Hosting a Napa Valley wine-tasting party of your own does not require a grand wine estate, nor even advanced wine knowledge. You can have fun learning along with your guests. Hospitality, however, is key, and in Napa Valley it’s as renowned as the region’s wines. Follow our guide on holding a Napa Valley wine party at home and you and your guests will feel as if the region’s stunning vineyard views and welcoming hospitality are just around the corner.
PRE-PARTY HUNTING AND GATHERING
Why white? There are three Setting the scene with the region’s world-famous important steps to appreciating wine and the first is wines elevates the entire experience. So, which to assess its appearance. Hold your wine glass away wines do you choose for your tasting? Wendy Day, from you, at an angle, and above a white surface. director of hospitality and sales at Celani Family The surface can be a tablecloth, placemat, napkin Vineyards, which hosts Napa Valley wine tast- or even a nicely laid white paper. A colored back- ings in people’s homes, suggests, “I like certain ground will distort the color of the wine.
themes for a tasting—it helps guests organize their GLASSWARE: A clear wine glass allows for the thoughts and senses. Explore wines from Napa best viewing of your Napa Valley wines. Start with Valley’s nested AVAs, a single variety from differ- a glass with a thin rim. A thicker rim is like riding a ent AVAs, follow a single winemaker making wines bike over a bump in an otherwise smooth high-
for different brands or even a winemaker making way, distracting you from a seamless enjoyment of a single variety in the same style from different the sip. Best is a tulip-shaped glass that narrows AVAs.” slightly toward the rim, concentrating the aromas
If you would like a preset tasting, many Napa toward your nose. Companies like Riedel offer Valley vintners offer wine-tasting kits and virtual varied glassware sizes and shapes to emphasize guided tastings with the winemakers. “We show- different characteristics of different wines, but one case the diversity of Napa Valley’s terroir and wide tulip-shaped glass is perfectly fine.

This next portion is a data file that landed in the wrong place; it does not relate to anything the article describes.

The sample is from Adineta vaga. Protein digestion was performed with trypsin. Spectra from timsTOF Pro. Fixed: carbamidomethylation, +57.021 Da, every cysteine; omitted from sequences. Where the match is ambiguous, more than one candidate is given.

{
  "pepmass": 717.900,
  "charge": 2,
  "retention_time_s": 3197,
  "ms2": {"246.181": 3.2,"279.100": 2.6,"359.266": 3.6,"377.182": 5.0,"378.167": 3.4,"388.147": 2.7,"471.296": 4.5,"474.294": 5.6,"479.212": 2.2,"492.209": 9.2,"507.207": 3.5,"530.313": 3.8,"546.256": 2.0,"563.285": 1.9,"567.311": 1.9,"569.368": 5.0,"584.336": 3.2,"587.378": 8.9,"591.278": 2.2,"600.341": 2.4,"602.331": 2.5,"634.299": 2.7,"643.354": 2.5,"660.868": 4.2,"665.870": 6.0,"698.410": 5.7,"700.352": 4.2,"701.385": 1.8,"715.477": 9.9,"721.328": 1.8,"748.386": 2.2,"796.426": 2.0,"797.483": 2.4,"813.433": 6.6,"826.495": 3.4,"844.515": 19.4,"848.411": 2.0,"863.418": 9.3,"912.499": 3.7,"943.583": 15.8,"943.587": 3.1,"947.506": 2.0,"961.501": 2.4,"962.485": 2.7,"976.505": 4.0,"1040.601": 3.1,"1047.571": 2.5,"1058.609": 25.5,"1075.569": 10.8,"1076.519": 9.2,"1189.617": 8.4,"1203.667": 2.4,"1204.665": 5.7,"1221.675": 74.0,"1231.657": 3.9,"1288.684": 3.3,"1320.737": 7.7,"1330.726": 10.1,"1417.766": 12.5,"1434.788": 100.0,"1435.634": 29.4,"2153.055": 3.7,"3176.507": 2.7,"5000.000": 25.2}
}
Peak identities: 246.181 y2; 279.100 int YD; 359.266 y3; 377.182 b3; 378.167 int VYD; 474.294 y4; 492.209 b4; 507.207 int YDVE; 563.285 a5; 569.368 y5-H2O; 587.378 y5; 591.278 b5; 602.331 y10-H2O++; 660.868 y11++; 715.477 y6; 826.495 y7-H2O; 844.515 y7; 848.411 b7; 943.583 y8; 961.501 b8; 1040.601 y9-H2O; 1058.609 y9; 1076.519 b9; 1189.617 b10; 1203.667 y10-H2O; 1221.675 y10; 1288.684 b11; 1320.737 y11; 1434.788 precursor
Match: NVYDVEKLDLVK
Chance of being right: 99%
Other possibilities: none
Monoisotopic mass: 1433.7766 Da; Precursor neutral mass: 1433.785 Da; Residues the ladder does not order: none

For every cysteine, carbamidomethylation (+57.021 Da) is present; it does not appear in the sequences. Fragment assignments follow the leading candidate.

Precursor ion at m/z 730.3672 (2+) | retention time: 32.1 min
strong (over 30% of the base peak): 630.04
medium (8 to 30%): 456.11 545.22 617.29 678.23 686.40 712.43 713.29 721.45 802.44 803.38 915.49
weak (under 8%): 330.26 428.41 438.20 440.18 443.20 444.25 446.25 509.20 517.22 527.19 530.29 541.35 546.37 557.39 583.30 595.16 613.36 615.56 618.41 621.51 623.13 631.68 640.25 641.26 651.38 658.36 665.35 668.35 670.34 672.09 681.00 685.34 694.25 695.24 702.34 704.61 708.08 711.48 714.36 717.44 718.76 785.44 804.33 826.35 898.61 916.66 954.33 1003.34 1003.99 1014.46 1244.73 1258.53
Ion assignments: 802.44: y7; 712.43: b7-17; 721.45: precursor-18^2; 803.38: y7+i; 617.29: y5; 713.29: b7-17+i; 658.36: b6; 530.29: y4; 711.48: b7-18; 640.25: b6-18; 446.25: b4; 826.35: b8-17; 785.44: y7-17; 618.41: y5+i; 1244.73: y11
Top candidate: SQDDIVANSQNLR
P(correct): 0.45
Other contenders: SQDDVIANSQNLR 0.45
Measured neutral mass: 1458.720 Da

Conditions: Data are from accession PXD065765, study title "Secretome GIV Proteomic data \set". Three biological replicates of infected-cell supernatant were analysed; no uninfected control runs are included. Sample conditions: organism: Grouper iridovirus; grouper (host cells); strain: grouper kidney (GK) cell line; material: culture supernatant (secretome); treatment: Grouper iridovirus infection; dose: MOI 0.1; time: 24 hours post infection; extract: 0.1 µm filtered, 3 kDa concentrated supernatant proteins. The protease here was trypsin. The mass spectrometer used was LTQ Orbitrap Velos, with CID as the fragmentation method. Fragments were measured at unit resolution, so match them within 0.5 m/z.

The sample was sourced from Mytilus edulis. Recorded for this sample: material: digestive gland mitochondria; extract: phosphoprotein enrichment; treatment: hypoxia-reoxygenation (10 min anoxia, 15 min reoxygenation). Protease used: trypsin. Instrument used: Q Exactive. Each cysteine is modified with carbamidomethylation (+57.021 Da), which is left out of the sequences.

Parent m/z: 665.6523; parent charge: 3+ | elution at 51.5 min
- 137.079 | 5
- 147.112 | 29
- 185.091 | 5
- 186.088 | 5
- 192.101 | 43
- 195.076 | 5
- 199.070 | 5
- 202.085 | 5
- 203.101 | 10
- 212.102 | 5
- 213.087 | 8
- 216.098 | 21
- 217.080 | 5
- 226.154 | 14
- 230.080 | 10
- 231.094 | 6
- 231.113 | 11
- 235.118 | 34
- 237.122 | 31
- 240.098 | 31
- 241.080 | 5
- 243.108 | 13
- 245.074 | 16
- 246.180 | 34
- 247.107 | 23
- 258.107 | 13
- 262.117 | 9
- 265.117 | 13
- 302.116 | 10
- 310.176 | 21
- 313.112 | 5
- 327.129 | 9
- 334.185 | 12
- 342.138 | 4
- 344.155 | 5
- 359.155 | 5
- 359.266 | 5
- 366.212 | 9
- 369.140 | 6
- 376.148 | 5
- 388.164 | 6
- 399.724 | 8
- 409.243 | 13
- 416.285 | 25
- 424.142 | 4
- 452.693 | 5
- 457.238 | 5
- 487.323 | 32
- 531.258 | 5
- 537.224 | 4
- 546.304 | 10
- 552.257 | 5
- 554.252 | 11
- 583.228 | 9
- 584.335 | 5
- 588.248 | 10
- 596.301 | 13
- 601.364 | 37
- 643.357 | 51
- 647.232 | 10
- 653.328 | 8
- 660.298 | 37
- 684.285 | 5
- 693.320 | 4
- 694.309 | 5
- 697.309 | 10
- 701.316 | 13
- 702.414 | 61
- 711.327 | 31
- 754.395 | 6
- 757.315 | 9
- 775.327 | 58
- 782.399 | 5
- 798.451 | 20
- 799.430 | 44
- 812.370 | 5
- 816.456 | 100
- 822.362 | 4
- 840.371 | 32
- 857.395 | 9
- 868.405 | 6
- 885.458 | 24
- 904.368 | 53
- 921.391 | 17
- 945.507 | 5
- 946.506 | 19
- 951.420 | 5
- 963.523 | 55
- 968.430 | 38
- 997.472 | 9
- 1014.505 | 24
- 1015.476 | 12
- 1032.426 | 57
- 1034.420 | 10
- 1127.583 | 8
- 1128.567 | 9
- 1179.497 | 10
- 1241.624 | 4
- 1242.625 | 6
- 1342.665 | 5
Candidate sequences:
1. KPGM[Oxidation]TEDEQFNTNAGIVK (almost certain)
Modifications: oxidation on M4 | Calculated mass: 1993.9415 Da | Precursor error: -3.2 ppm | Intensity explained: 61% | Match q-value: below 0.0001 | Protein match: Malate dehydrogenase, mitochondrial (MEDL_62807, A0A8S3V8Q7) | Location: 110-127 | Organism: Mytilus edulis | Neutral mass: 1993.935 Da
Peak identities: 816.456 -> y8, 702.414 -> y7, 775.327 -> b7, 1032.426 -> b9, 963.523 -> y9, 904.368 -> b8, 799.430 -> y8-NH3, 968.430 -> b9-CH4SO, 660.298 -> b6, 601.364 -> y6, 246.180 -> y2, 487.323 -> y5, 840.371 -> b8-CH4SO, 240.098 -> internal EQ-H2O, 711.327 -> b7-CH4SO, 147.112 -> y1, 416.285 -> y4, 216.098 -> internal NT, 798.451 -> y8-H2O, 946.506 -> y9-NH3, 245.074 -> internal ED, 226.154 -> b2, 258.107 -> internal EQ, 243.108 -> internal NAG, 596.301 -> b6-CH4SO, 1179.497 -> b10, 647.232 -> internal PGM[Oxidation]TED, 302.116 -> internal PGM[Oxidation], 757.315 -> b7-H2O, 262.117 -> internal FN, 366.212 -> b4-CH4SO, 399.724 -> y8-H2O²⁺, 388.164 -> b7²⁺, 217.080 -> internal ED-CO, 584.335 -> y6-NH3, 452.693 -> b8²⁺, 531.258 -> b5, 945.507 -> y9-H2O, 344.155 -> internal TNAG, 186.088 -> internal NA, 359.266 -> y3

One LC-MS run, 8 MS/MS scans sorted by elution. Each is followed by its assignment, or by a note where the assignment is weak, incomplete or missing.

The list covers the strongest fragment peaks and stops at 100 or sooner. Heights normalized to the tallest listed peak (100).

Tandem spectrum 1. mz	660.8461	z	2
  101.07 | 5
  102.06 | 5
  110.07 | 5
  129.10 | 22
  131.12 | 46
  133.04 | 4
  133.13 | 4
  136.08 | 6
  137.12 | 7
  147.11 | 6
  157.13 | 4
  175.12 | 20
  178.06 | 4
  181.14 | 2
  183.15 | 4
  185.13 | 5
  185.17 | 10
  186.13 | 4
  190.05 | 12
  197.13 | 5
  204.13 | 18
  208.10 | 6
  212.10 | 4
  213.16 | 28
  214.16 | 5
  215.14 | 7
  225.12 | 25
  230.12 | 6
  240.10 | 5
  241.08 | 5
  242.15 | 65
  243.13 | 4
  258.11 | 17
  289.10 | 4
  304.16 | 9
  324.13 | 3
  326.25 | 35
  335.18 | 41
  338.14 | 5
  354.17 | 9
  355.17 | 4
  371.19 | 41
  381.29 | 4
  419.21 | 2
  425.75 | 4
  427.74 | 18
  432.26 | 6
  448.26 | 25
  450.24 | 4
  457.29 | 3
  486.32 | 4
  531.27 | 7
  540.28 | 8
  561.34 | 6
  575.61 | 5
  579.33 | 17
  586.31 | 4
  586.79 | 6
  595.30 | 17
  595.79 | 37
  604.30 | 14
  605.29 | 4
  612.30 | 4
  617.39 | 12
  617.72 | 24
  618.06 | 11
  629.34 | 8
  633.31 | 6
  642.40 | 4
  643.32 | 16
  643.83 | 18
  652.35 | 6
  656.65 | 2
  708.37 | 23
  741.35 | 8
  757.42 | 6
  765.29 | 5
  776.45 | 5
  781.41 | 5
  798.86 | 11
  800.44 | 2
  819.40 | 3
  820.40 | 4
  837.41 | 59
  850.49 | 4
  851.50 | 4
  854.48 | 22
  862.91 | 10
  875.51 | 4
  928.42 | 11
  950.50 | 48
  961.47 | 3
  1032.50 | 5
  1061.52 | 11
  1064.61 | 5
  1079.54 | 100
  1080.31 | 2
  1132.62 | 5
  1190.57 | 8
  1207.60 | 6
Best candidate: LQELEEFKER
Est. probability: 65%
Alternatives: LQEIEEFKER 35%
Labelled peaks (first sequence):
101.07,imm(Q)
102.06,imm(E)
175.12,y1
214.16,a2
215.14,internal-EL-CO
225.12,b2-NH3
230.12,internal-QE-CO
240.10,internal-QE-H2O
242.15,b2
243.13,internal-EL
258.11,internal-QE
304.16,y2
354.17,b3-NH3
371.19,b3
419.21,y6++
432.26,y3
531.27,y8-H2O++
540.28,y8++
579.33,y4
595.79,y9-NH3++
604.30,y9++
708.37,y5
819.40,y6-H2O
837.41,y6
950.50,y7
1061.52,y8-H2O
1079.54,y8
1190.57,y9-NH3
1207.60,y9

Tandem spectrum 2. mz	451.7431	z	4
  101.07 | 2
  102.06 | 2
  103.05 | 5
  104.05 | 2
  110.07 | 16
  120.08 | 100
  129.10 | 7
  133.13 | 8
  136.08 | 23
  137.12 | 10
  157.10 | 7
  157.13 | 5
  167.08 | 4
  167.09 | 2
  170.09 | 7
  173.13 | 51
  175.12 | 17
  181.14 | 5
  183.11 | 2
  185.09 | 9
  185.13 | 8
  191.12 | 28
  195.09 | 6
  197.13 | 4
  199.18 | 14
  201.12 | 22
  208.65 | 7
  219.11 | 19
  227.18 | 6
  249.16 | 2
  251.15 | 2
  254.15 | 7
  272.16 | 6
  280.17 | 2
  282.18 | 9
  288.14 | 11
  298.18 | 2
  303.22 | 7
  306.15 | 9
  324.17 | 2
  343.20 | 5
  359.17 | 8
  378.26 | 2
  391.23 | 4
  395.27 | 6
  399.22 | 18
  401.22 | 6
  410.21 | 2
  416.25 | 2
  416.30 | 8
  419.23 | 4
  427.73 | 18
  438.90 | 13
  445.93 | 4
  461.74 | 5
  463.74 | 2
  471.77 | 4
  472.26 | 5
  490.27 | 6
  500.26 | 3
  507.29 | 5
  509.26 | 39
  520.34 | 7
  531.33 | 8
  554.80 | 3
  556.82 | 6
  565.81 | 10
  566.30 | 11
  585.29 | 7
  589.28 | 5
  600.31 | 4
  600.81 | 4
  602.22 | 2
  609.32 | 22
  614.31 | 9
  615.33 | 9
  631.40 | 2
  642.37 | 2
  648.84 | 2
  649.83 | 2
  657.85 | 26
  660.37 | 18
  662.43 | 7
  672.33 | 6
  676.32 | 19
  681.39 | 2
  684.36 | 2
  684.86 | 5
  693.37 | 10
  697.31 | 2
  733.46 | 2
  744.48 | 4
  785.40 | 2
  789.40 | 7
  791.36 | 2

range of varietals and winemaking styles as acts of If you do decide to have a few different sizes on
discovery,” says Malek Amrani, The Vice’s found- er and winemaker. “For some of these offerings, people can schedule a virtual tasting with me as the winemaker, which just adds to the exploration.”
To match Napa Valley’s superior hospitality and make your guests feel like they are in wine country, here are other elements that will make your tasting a grand Napa Valley success:
hand, a larger glass with a substantial-sized bowl is desired for a red wine. This allows for greater swirling and coaxing of aromas from the wine. For a white or rosé wine, the bowl and rim opening are smaller, allowing the rising aromas to be concen- trated and captured at the top of the glass. Don’t forget a water glass! Keeping hydrated during a tasting is a top priority.
Professional wine tasters would not be caught without a spittoon to help moderate their alcohol intake. It is important to choose a container that is small enough for an individual place setting, yet large enough for your guests to use without worrying about accidents. While it’s not pretty to think about, you want to ensure that the container you use is opaque and not see-through. Tin or aluminum cups or small handle-less mugs work well, but you can also purchase large paper coffee cups in a pinch.